Advantage Roger Federer in the chase for GOAT

Federer cemented himself as greatest of all time (1:51)

Patrick McEnroe and John McEnroe explain how Roger Federer was able to win the 2017 Australian Open. John adds that Federer's win makes him the greatest player of all time. (1:51)

MELBOURNE, Australia -- He found a second wind. But from where? Roger Federer claimed he didn't exactly know. But when you're a man who has felt Rafael Nadal pressing down on you for 14 years now, battering you with shots, never stopping the hammering pressure until your hopes for victory have been grounded into dust, perhaps you pick up a few tricks along the way, even if just by osmosis. Maybe something elemental changes during all of those battles and a sort of transference takes place.

You decide that, like Nadal, you will not break. You cannot break. Because you can never expect Nadal will, either.

Sunday night in Melbourne, Federer, 35, and Nadal, 30, played a championship match at the Australian Open that was billed as the most important in men's tennis history. Legacies were on the line -- and a chance they would never advance this far again.

But the feeling after Federer outlasted Nadal 6-4, 3-6, 6-1, 3-6, 6-3 in a 3-hour, 38-minute classic was actually the opposite of finality: The chase for the greatest men's tennis player of all time didn't end here. It feels like it's "game on" between them again.

"Today, I just drove myself forward. I just told myself, 'Run for the ball. Serve and run, serve and run. Just run for the ball,'" Federer told Australia's Seven Network afterward, sounding more like Nadal than he did himself when asked how he rallied from a 3-1 final-set deficit for a victory that he called "a milestone in my career."

The level Nadal and Federer hit against each other was again that spectacular. This was a match that woke up the echoes. After a fallow period in which Federer and Nadal met only three times in the past three years, and not at all in 2016, it felt like this tournament -- and especially this sensational match -- slapped a defibrillator back on their careers and reinserted them into serious contention at any Slam they play going forward -- as long as they stay healthy.

Nobody knew how Nadal or Federer would return from the months-long absences they took in 2016 to heal from injuries. But the answer in Australia was they looked as good as they ever have.

"When I play like this," said Nadal, "good things can happen."

Added Federer: "Every match against Rafa is epic. But I did believe I had the game and the mental and physical capabilities to do this again. ... When I look back at the last years when I was fit -- 2015, '12, '11 -- I was really close [at the Slams]. I never lost belief."

Federer began the night with 17 majors. Nadal had 14.

But Federer hadn't won one since 2012, at Wimbledon, heading into Sunday's final. Now Nadal -- who still enjoys a massive 23-12 lead in their head-to-head meetings -- still hasn't won a major since 2014.

And yet, although Federer stretched the gap between them to four majors rather than allowing Nadal to halve his cushion to just two, remember this: Nadal has time on his side in his chase for GOAT. Rafa is five years younger.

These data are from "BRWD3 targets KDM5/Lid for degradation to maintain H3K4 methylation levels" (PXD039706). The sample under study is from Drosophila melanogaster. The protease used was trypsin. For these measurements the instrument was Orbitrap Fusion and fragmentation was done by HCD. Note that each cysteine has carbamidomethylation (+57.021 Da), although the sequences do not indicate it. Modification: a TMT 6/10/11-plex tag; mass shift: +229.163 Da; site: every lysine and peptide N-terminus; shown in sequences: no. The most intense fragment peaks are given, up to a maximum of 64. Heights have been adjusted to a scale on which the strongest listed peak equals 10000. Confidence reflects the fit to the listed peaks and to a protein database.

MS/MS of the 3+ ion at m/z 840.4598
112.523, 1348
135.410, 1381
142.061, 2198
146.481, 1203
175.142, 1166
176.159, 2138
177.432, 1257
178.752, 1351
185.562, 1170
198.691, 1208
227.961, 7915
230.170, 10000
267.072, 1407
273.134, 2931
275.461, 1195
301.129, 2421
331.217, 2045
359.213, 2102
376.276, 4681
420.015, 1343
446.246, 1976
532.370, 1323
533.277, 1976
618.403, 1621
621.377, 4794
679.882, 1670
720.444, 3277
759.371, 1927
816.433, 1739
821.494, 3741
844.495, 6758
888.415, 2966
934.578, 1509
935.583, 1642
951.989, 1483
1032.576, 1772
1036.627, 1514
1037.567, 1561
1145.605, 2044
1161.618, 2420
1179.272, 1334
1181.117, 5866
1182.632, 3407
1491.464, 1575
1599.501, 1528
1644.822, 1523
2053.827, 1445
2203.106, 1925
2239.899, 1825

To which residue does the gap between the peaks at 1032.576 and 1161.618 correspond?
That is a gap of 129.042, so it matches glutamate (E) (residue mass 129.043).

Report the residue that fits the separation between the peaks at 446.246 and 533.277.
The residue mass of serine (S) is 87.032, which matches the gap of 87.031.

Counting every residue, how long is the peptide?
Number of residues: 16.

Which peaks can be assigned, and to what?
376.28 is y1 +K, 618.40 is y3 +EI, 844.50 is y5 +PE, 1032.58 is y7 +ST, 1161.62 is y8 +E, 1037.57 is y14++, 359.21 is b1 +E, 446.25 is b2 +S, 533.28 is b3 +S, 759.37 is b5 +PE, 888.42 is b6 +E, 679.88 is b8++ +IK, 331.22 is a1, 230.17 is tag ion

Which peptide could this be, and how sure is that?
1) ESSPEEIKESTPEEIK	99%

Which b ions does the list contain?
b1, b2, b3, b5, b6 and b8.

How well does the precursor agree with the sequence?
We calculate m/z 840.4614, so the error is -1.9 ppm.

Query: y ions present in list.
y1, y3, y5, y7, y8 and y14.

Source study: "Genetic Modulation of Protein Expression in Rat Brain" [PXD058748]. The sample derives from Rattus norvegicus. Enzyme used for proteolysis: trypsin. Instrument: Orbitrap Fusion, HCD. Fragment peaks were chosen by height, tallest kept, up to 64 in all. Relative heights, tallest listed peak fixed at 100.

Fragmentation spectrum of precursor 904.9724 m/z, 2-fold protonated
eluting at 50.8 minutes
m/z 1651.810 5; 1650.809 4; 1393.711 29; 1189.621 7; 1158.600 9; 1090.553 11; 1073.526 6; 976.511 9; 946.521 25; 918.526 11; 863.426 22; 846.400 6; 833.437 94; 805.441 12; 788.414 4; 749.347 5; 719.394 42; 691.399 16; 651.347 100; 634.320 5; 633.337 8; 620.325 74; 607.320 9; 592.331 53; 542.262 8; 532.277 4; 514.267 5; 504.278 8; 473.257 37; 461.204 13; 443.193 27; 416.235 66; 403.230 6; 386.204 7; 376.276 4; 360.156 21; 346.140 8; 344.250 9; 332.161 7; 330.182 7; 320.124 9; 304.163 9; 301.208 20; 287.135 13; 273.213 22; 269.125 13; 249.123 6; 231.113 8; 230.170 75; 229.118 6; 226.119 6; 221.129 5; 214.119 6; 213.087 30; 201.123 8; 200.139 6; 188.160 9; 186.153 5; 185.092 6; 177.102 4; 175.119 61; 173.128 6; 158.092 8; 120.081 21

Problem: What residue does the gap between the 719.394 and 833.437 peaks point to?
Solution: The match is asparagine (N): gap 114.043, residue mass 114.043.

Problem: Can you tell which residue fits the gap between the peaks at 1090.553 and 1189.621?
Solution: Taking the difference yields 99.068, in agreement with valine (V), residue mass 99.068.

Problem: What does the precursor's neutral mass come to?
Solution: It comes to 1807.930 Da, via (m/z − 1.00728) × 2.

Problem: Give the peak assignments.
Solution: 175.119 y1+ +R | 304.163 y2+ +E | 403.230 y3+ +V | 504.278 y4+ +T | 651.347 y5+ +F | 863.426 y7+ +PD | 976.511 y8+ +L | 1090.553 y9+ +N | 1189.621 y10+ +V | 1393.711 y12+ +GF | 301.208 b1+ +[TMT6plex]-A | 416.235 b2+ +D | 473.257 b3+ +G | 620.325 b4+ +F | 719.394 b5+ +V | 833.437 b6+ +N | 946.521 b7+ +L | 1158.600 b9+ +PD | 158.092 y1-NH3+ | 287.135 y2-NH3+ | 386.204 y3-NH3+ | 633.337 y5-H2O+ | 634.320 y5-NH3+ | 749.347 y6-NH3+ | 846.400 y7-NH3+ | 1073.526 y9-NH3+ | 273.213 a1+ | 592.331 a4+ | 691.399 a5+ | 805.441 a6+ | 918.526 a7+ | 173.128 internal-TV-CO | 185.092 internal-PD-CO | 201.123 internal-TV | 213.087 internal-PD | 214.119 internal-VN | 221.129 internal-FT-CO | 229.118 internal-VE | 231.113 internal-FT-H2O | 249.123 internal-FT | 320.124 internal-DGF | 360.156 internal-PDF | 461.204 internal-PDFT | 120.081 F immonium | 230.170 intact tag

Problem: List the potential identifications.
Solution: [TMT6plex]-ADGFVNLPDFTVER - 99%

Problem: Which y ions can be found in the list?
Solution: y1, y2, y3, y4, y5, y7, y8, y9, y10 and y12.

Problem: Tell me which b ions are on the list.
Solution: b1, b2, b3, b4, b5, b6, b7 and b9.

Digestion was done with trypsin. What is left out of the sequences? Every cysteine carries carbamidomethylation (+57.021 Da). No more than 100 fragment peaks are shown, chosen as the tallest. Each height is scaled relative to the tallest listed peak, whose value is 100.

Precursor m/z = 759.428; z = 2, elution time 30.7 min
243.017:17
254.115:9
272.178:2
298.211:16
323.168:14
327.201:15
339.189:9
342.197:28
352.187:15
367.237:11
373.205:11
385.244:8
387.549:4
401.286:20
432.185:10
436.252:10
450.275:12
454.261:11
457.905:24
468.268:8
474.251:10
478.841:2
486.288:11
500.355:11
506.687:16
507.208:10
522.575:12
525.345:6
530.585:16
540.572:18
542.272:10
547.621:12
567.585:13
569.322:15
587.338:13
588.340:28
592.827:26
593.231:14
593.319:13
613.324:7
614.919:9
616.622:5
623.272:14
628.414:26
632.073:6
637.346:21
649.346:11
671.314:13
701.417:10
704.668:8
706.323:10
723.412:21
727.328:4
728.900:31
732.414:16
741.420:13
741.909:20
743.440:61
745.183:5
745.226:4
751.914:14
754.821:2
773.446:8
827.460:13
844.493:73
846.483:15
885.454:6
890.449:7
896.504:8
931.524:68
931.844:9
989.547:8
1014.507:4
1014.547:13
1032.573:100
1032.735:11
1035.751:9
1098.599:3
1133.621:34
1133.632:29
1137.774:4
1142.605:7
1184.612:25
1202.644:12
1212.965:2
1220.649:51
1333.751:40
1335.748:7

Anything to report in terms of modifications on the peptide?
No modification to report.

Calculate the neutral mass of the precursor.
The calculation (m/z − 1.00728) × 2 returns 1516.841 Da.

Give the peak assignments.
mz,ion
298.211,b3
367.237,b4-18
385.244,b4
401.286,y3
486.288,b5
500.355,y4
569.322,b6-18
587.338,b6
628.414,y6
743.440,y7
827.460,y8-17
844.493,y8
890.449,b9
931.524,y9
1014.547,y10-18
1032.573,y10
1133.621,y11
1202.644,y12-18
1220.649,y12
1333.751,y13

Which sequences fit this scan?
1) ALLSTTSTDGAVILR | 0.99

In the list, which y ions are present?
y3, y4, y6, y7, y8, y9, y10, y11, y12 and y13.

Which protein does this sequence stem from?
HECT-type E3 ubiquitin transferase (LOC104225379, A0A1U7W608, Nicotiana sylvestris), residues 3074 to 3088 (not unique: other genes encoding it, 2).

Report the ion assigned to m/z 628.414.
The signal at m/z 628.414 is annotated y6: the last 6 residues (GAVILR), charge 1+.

The question before Sunday was whether Nadal's body would break down before he could chase down Federer. But Nadal moved and served here as well as he ever has. His forehand remains lethal, and his determination and willingness to suffer for every point is still unquestioned. But with former world No. 1 Carlos Moya in Nadal's camp now, urging him to play shorter matches and quit grinding himself on the practice court and in the gym, don't be surprised if Nadal ends up regarding this tournament as a springboard, not a setback.

Nadal has become an even better shot-maker in the years since he and Federer began their rivalry. But Sunday night, Federer stole a trick from Nadal's book by moving into a 3-all tie with the Spanish star in five-setters they've played.

It's was yet another thing that wasn't supposed to happen. But Federer spoke about how he and his team had consciously prepared for the kind of scenario he faced in the fifth set. He said they discussed how he needed to play to win. He needed to "let it fly" and not think about the importance of the match or Nadal's past mastery of him.

"I didn't want to go down just making shots and seeing forehands rained down on me by Rafa," Federer said. "I told myself play free. Be free in your head, be free in your shots. Just go for it.

"The brave will be rewarded here."

Federer was daring enough to do it. He remains good enough to execute it. And he indeed was rewarded.

Federer predicted it will take some time for this win to sink in because "the magnitude will feel different."

He may yet hold off Nadal for greatest of all time. But contrary to the predictions before the match, that's a debate that didn't end on this night. Nadal can say he has time and nearly all of the stats on his side. Federer can point to how he fattened his edge in major titles after this "super sweet" win.

Beyond that?

Laughing now, Federer added, "We're going to be partying like rock stars tonight, I can tell you that."